Jekyll & Hyde
How best then to describe a show that does its best to elude description? Probably the best thing is to take it in stages.
For the most part, Tin Star is a Jekyll & Hyde show. Usually that’s meant semi-metaphorically, but here, once Roth does fall off the wagon, he almost becomes a different person. It’s not quite Fight Club, but his alter ego has a name – ‘Jack Devlin’ (yep, he’s a little devil) – and he appears in mirrors to stare back at his sober Jekyll self. Jekyll Roth (aka Jim) gets blackouts when he becomes Devlin and can’t remember what he’s done, so Devlin even has to leave messages for Jim to pass on what he knows.
Devlin is a sociopath, scarily violent and prepared to do pretty much anything necessary to find out who (spoiler alert) killed his son. When Devlin’s on a roll, nothing can get in his way. But rather than something to be avoided at all costs, both Roth and his wife (Genevieve O’Reilly) actively seek out Devlin. Both want revenge, both know Jim isn’t the man to get it, so both do their best to ensure Jim is hammered most of the time. Whiskey pouring becomes almost ritualistic as they try to invoke their god of vengeance and it does take much to summon him from out the mirror.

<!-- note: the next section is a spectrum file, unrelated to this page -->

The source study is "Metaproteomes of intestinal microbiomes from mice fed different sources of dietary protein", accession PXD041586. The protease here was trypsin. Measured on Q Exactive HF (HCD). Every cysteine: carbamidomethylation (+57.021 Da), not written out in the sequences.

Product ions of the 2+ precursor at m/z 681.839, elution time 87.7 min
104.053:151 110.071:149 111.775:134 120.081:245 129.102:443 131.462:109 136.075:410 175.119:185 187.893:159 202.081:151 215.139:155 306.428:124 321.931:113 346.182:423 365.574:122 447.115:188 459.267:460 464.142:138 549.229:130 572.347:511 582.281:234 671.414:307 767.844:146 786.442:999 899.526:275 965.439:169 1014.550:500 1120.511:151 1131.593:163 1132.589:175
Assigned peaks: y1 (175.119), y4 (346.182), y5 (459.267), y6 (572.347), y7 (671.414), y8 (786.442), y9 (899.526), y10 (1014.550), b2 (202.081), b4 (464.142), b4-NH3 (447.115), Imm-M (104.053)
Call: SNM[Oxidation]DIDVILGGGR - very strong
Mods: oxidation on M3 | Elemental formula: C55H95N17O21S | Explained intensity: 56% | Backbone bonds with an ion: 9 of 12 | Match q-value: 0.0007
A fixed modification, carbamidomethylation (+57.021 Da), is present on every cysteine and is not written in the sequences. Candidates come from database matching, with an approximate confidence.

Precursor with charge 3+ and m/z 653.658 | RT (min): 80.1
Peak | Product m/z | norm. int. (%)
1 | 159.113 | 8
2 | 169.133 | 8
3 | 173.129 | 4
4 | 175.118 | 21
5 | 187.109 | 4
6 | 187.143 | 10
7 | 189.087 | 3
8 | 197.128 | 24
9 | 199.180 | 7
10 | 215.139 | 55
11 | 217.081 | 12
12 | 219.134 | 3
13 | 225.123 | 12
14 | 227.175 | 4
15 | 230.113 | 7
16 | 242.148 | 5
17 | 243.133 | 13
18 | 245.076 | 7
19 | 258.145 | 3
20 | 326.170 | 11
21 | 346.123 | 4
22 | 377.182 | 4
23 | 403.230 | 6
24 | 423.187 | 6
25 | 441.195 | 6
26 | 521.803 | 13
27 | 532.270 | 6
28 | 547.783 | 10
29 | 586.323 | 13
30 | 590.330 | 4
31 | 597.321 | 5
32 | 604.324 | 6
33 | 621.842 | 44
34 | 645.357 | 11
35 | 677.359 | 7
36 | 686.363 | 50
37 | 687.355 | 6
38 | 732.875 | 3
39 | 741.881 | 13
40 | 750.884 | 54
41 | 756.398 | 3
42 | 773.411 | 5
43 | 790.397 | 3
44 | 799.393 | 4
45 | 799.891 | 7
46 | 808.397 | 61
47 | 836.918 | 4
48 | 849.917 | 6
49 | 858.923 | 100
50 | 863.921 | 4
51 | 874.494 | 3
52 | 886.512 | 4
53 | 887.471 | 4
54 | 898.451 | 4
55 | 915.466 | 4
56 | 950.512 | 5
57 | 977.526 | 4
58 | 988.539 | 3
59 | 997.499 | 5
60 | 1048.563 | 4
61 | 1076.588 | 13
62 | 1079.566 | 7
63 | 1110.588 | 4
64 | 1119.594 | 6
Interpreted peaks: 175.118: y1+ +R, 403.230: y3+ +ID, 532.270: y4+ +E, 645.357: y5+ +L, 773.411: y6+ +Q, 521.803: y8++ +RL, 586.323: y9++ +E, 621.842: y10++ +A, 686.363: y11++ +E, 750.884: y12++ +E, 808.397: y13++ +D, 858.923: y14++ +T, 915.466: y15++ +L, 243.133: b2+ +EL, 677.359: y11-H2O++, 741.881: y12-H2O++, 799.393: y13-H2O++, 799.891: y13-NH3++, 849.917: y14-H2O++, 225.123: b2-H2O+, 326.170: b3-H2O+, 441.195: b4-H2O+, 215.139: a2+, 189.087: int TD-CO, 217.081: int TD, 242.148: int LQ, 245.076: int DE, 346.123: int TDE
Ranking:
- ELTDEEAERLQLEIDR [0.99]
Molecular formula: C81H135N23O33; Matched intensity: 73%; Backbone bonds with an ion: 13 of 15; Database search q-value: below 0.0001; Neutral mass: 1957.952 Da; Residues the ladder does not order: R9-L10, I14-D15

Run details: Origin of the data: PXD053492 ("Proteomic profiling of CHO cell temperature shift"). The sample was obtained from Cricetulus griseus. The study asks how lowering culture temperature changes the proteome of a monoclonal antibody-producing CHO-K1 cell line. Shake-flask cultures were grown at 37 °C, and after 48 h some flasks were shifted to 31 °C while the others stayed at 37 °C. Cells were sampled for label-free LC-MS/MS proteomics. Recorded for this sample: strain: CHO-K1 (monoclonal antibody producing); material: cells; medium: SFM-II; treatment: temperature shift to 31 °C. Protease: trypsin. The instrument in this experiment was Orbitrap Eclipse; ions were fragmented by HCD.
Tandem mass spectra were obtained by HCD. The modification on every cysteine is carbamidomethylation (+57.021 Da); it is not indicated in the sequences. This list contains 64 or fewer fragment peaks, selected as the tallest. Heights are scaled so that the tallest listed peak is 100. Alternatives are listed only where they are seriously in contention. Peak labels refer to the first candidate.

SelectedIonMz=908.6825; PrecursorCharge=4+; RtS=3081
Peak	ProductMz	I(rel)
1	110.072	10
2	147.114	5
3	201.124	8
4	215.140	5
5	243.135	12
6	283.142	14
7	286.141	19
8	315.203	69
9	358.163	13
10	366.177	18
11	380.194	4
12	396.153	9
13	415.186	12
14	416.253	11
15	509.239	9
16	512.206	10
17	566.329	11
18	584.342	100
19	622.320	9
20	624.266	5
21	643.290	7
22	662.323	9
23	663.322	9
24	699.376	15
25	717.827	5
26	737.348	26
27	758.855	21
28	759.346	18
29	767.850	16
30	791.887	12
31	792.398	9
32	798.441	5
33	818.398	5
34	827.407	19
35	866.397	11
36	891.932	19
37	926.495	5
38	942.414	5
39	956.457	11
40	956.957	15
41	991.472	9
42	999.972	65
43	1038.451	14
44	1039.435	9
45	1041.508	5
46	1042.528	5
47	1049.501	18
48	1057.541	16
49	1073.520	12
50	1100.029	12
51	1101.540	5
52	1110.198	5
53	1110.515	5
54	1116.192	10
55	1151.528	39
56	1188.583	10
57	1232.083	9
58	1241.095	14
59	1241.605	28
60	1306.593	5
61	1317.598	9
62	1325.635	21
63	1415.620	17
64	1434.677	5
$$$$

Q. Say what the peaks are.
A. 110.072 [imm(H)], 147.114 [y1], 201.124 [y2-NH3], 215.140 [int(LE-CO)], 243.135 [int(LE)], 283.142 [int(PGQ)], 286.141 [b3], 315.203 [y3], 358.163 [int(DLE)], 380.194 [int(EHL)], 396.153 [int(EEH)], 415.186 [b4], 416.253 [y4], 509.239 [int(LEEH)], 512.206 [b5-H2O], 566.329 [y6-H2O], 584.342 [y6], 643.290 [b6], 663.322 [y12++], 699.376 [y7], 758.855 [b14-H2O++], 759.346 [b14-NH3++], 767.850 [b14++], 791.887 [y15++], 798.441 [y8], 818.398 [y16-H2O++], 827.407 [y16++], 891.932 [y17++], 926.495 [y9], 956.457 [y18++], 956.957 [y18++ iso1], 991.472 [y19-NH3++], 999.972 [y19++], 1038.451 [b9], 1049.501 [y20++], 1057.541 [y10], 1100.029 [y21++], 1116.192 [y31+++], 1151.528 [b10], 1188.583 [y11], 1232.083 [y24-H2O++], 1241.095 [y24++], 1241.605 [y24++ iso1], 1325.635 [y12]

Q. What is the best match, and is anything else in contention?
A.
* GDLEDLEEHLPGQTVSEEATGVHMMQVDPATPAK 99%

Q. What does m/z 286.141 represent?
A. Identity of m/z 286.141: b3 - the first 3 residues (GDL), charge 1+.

So far, so typical, though. Think of the unstoppable Lee Marvin in Point Blank. But it’s a bit more complicated than that. Devlin is unreliable and may simply end up sleeping with the wrong woman and beating up a biker to get hold of some cocaine, rather than pursuing the mission. He’s also one man, not a superhuman, and he’s not even that great in a fight. So Tin Star is less a story of dogged pursuit of justice, more a meandering bar visit in which Roth hopes to lure out his would-be killers by sitting down and drinking a lot, before taking them by surprise.
It’s also a warning against handing loaded weapons to sociopaths – sure, Devlin might get the job done, but what happens if you want him to stop or one of Jim’s loved ones get in the way? Would Devlin kill them just to get to his target? Maybe…
Problematically, though, once all that is set up, the show largely forgets its own rules. Despite Roth being perpetually hammered as Jack, he’s still a great driver, even though he must be knocking them back while he’s driving. Blackouts stop happening, and Devlin and Jim start to become interchangeable. None of that is insurmountable, but it does make you wonder why the show bothered setting the rules up in the first place.